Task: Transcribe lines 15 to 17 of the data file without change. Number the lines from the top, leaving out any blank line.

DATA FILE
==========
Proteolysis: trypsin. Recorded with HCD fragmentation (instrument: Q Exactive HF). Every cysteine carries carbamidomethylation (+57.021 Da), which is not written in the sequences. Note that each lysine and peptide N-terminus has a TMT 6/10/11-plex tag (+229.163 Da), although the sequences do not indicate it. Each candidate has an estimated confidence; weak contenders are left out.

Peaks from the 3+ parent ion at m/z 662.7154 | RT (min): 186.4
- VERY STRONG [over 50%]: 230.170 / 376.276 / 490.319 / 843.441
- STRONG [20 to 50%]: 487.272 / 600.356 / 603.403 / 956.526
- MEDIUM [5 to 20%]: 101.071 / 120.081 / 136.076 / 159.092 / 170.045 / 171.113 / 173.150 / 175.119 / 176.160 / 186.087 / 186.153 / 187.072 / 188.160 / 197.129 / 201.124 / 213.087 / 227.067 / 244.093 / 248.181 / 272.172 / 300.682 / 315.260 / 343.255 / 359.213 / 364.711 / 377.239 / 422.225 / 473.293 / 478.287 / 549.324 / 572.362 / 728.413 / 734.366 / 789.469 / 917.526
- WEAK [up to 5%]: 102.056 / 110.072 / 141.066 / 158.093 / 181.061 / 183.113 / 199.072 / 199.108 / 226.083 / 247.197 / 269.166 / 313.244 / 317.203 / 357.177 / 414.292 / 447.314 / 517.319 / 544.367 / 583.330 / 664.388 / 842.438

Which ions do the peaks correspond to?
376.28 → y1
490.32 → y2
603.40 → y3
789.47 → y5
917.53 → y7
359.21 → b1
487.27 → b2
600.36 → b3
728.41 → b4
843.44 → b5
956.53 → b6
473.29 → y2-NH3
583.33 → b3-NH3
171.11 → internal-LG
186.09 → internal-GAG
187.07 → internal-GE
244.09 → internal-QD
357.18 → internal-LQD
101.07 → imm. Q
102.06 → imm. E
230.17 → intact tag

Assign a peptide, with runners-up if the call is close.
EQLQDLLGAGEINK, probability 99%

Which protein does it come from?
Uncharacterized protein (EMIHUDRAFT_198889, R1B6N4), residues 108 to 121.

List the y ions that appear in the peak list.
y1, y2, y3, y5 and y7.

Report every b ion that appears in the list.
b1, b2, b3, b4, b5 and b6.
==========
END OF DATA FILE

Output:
600.36 → b3
728.41 → b4
843.44 → b5